Bersatu enters Sabah, mixed feelings all round

Whether Bersatu can attract a crowd of that size is one thing, but political observers are eyeing the line-up of its state leaders which will give them an idea of the party’s future in Sabah. — Picture by Ahmad Zamzahuri
Whether Bersatu can attract a crowd of that size is one thing, but political observers are eyeing the line-up of its state leaders which will give them an idea of the party’s future in Sabah. — Picture by Ahmad Zamzahuri

KOTA KINABALU, April 6 — It promises to be a grand affair. The launch today to mark the entry of Parti Pribumi Bersatu Malaysia (Bersatu) into the state has seen workers labouring round the clock to get things ready.

Organising chairman Datuk Hajiji Noor said they are expecting up to 30,000 people; no mean feat in a state which rarely sees crowds of half that number.

The venue — the International Technology and Commercial Centre (ITCC) in Penampang — has never seen an event of this scale.

The event will begin at 1pm with stage performances followed by speeches. Tun Dr Mahathir Mohamad is expected to speak at 4pm.

ITCC developer Caesar Mandela Malakun said the ballroom, exhibition centre, outdoor stage and mall atrium can each hold 5,000 people.

“Realistically, we can fit 20,000 comfortably,” he said.

Whether the national Malay party can attract a crowd of that size is one thing, but political observers are eyeing the line-up of its state leaders which will give them an idea of the party’s future in Sabah.

“I will be watching closely. It will be interesting to see the make up of their supporters, whether they can attract more than just the Muslim Bumiputera crowd.

“In the past, Umno has had a few non-Muslim leaders and members, so it will be interesting to see the leadership line-up at this convention,” said political lecturer Raheezah Shah.

He said that if the party attracts non-Muslim Bumiputeras — often refered to as KDM, the acronym for Kadazan Dusun Murut — it would mean UPKO, PBS and to a certain extent, Warisan and perhaps Bersatu will be fighting for their support.

“Will it mean the KDMs do not trust Warisan? If there is no KDM in the line-up, then how will they reach out to the non-Muslim Bumis? That’s why the line-up is important,” he said.

The line-up is expected to see Hajiji named state chairman, followed by prominent former Umno leaders like Datuk Masidi Manjun and Datuk Ronald Kiandee, who are among nine state assemblymen and five MPs who quit Umno last December and joined Bersatu when the time came.

So far, eight former Umno assemblymen have officially joined Bersatu in a small ceremony in Putrajaya two weeks ago, but word has it they have 10,000 members already in Sabah.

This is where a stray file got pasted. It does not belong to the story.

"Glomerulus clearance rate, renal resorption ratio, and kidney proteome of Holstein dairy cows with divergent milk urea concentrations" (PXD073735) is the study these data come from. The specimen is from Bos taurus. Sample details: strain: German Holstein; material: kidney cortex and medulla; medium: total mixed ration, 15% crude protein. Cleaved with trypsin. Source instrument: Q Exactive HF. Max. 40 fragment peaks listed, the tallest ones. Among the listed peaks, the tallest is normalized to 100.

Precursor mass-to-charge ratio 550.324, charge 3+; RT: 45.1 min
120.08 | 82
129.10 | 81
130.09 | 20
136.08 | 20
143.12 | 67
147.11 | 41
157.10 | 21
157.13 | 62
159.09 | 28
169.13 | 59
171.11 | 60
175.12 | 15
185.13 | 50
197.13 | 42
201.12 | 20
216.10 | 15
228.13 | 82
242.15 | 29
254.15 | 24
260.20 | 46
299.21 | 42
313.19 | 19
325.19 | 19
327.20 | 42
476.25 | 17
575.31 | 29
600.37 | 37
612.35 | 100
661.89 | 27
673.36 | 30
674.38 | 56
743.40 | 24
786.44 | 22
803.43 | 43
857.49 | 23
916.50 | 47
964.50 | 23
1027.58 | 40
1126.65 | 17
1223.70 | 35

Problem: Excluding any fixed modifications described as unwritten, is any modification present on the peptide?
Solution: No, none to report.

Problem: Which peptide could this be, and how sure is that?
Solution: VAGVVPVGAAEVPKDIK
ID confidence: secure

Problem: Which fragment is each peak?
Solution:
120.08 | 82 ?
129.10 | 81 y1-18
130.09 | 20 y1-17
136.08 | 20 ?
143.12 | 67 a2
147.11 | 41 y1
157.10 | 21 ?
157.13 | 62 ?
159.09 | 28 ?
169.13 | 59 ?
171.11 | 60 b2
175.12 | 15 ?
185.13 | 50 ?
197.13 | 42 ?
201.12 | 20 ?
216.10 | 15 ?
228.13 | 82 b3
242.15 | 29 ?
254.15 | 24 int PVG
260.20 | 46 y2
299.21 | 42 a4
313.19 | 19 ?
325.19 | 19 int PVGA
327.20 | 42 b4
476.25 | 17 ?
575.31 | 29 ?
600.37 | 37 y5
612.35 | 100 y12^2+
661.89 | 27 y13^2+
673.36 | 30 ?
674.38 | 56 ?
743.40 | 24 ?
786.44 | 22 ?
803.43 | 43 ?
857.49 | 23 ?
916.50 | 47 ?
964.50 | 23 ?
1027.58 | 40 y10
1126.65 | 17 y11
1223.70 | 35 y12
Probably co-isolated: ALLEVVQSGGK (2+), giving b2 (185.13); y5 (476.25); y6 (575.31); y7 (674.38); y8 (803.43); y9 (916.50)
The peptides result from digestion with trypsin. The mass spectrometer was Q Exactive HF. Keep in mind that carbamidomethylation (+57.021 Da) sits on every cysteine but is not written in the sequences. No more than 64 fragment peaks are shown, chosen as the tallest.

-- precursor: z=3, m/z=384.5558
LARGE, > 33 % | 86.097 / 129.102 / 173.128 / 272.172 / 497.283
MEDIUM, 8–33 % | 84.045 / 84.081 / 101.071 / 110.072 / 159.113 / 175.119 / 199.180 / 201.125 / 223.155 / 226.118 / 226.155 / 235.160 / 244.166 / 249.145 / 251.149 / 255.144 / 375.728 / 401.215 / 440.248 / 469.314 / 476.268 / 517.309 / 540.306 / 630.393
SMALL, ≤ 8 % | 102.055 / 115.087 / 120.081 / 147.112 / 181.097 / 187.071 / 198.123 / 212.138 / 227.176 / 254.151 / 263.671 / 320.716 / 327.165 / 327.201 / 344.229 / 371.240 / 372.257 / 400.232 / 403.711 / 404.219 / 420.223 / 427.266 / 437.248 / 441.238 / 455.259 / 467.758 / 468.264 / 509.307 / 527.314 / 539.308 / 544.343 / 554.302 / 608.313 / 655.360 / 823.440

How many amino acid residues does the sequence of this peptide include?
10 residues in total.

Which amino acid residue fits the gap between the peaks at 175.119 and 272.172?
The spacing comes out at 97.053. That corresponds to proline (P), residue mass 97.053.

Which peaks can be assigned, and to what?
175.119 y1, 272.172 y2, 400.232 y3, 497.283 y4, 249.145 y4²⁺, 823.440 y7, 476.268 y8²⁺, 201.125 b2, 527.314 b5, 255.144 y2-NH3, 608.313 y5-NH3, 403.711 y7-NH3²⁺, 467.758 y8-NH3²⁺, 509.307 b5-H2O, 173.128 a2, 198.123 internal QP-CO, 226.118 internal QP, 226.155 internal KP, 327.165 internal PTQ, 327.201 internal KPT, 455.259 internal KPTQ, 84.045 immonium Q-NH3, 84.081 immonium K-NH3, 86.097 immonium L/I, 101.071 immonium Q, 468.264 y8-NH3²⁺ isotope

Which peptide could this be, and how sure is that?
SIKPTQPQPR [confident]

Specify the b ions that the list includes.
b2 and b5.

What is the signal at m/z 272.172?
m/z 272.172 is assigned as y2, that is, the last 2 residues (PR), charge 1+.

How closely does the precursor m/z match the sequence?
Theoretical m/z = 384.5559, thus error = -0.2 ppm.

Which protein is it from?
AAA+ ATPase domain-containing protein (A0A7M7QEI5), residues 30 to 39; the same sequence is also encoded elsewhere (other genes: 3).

With Bersatu’s arrival, Warisan, as the biggest party in the Warisan-PKR-DAP-UPKO combo, stands to be the biggest loser with the most shared supporter demographic.

Pre-May 9, Bersatu leader Dr Mahathir and Warisan president Datuk Seri Shafie Apdal had an agreement that Bersatu would not come to Sabah and Warisan would work with the PH government if they won the election.

Now Shafie has to believe that the prime minister and Bersatu chairman will stick to his promise of supporting the state government and not “bring it down” from the inside.

As it is, many see the entry of Bersatu into the state as Mahathir bulldozing his way into Sabah again — a kind of Umno 2.0 — while others see it as just more “Malaya power” that the state has been fighting to get away from.

A Warisan leader, who declined to be named, hinted that the party was not happy with the turn of events despite appearances.

“We all know what’s the catch here. Sabahans are no longer gullible.

“Sabahan feelings in general are exactly my and Warisan’s feelings because we are Sabahans,” he said when contacted.

He said Warisan leaders have been invited to the launch but he did not know if they would attend, given the resentment some were feeling.

For national PH partners DAP, the move to bring Bersatu to Sabah is a good one that will strengthen both the federal and state governments

“The extension of PPBM here can help keep Umno out of power. I don’t think they’re coming here to create trouble. I strongly believe they are not eyeing positions or anything like that,” said DAP state secretary Chan Foong Hin, referring to Pribumi.

“I also don’t think they’re ‘Umno 2.0.’ Yes, they might be many of the same players and quite similar in their struggles, but in today’s political landscape, no one party can dominate the way Umno did in the past.

“They also will not be playing up racial and religious issues like before, or now. So I think it’s unfair to give them that label. That just won’t work and even Umno Sabah had to distance themselves from them,” said Chan.

Chan said that it should not be an issue for the Sabah government to work with Bersatu given the fluidity of politics.

“Politics is full of dynamics, so eventually you will reach a point where if someone wants to support you — why not? Just that you have to remember who was there during the real struggle, when things were really rough,” he said.